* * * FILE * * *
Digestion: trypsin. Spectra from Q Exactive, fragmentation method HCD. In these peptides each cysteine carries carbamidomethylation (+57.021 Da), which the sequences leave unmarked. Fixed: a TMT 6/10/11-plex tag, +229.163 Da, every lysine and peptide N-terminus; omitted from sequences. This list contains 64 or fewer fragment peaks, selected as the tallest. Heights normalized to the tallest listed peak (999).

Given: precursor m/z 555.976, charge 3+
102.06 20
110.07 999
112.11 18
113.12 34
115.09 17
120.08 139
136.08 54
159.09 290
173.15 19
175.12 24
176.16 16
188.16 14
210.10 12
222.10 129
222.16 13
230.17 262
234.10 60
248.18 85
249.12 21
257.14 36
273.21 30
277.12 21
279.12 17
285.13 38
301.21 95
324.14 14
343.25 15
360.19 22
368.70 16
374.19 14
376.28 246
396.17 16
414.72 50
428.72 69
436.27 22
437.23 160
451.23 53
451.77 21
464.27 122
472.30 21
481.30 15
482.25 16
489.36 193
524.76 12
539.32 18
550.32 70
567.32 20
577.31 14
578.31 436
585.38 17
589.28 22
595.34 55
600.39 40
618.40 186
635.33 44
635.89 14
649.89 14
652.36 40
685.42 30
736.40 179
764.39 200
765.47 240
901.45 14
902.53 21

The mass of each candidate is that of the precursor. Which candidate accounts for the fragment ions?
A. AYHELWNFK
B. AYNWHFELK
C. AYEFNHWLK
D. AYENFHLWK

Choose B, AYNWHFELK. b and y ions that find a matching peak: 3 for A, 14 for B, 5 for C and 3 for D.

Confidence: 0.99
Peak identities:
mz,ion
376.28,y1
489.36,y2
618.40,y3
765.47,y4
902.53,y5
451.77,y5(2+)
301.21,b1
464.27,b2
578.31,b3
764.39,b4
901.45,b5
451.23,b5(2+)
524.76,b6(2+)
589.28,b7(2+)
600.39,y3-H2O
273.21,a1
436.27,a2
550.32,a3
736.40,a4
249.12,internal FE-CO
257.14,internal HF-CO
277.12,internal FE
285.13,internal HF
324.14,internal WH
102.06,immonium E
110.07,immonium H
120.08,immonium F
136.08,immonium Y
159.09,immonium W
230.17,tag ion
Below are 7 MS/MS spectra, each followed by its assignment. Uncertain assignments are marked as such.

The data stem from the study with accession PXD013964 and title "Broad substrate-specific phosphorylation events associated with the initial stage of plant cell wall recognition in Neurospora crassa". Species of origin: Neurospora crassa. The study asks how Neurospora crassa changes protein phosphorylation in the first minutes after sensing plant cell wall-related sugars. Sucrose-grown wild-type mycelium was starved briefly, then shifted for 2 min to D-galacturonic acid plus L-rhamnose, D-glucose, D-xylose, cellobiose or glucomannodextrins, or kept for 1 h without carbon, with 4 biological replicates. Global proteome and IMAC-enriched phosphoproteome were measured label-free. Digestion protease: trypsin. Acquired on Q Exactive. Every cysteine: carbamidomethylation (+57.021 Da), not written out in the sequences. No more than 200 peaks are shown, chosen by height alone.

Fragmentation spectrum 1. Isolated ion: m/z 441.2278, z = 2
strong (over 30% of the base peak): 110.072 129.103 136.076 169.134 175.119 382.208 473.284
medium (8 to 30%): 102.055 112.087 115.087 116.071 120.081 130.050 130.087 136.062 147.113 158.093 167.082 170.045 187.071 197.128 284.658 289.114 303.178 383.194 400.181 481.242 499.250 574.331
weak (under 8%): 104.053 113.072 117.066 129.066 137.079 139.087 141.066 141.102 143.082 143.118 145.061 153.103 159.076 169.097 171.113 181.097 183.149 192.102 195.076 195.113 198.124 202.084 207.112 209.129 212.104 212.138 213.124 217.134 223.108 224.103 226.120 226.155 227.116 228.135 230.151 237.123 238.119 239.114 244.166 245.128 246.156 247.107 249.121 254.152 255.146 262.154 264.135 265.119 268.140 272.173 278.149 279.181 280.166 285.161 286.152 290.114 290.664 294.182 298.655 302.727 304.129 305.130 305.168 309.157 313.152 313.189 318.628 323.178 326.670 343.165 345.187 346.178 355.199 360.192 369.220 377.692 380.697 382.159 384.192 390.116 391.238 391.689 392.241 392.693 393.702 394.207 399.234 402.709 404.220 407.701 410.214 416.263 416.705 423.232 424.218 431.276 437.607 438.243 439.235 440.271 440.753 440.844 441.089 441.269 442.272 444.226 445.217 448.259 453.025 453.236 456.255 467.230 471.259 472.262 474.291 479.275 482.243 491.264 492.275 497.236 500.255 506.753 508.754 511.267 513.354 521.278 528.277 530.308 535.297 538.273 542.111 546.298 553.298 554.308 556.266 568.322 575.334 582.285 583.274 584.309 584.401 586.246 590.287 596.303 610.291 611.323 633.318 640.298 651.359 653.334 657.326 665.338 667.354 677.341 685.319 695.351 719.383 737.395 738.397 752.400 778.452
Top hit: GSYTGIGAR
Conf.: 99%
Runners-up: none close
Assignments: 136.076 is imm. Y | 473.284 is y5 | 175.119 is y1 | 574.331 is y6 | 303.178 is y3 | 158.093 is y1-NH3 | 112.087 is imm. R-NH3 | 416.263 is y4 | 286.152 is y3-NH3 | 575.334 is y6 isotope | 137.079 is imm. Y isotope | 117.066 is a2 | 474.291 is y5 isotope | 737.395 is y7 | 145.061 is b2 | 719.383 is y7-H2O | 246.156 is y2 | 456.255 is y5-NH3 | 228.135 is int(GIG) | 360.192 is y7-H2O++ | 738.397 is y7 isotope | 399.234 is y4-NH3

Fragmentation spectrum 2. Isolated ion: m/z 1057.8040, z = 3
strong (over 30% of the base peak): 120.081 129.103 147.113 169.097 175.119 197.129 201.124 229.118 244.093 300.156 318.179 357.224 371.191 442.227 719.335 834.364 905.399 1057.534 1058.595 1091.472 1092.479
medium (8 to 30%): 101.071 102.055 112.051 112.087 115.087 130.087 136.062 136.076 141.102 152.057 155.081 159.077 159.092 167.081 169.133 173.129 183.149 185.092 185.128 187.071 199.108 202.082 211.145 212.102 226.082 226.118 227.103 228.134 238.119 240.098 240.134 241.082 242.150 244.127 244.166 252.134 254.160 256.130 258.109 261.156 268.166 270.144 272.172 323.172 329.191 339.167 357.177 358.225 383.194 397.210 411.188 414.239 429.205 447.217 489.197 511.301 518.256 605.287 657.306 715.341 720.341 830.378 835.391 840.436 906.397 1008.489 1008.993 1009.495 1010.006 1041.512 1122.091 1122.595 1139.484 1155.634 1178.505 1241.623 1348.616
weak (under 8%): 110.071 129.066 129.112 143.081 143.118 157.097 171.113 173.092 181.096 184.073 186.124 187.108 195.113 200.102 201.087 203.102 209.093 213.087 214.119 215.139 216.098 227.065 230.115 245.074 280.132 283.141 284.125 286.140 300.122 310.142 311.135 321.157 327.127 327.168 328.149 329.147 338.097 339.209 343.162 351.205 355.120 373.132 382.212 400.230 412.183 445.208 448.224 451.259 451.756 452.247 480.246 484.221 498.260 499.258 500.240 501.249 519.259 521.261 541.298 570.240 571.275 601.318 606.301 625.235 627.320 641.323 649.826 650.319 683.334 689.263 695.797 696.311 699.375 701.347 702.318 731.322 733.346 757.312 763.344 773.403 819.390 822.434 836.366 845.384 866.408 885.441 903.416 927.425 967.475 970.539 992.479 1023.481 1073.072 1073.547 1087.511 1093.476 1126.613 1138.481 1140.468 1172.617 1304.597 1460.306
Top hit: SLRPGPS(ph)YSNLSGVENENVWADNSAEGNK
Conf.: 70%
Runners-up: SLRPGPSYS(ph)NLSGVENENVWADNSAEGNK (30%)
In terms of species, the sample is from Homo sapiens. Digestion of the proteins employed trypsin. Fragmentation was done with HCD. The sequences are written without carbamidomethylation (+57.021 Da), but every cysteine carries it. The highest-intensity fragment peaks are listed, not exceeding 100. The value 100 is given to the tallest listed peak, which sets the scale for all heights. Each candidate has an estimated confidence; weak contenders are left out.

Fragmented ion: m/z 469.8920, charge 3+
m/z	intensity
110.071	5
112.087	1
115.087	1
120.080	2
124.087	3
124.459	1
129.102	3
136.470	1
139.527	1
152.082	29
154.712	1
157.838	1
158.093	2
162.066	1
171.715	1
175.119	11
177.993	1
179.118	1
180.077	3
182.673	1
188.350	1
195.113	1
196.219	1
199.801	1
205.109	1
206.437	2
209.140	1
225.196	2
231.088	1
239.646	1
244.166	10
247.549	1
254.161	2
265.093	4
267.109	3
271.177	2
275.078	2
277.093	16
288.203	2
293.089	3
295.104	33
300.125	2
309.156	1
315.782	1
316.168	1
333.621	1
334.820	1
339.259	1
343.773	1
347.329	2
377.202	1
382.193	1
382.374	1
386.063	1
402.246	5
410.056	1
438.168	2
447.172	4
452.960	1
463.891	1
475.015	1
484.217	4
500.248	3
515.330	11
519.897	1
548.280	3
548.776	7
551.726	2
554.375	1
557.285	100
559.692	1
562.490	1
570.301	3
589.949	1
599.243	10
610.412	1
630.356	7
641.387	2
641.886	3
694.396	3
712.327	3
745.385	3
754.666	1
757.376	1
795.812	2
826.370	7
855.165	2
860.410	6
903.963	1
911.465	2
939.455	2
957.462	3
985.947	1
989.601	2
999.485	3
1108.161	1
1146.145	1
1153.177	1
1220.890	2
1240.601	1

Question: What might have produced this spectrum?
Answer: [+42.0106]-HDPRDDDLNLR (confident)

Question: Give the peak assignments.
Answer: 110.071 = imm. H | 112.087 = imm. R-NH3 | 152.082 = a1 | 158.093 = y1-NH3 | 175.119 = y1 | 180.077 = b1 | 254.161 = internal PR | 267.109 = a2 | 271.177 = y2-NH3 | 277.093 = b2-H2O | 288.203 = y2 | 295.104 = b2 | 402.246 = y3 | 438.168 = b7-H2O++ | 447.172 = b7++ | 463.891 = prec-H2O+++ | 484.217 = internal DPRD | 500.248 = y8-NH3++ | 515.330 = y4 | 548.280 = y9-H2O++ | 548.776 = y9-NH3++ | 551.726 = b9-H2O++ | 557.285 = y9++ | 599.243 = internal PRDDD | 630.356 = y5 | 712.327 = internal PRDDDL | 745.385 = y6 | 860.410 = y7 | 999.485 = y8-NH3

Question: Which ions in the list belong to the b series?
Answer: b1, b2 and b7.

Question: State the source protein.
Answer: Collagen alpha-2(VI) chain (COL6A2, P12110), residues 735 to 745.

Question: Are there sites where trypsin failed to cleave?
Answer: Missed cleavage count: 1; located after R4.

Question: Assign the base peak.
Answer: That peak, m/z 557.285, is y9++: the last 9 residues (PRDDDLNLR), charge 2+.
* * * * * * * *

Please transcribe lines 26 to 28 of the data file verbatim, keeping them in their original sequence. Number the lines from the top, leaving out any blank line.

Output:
285.13 38
301.21 95
324.14 14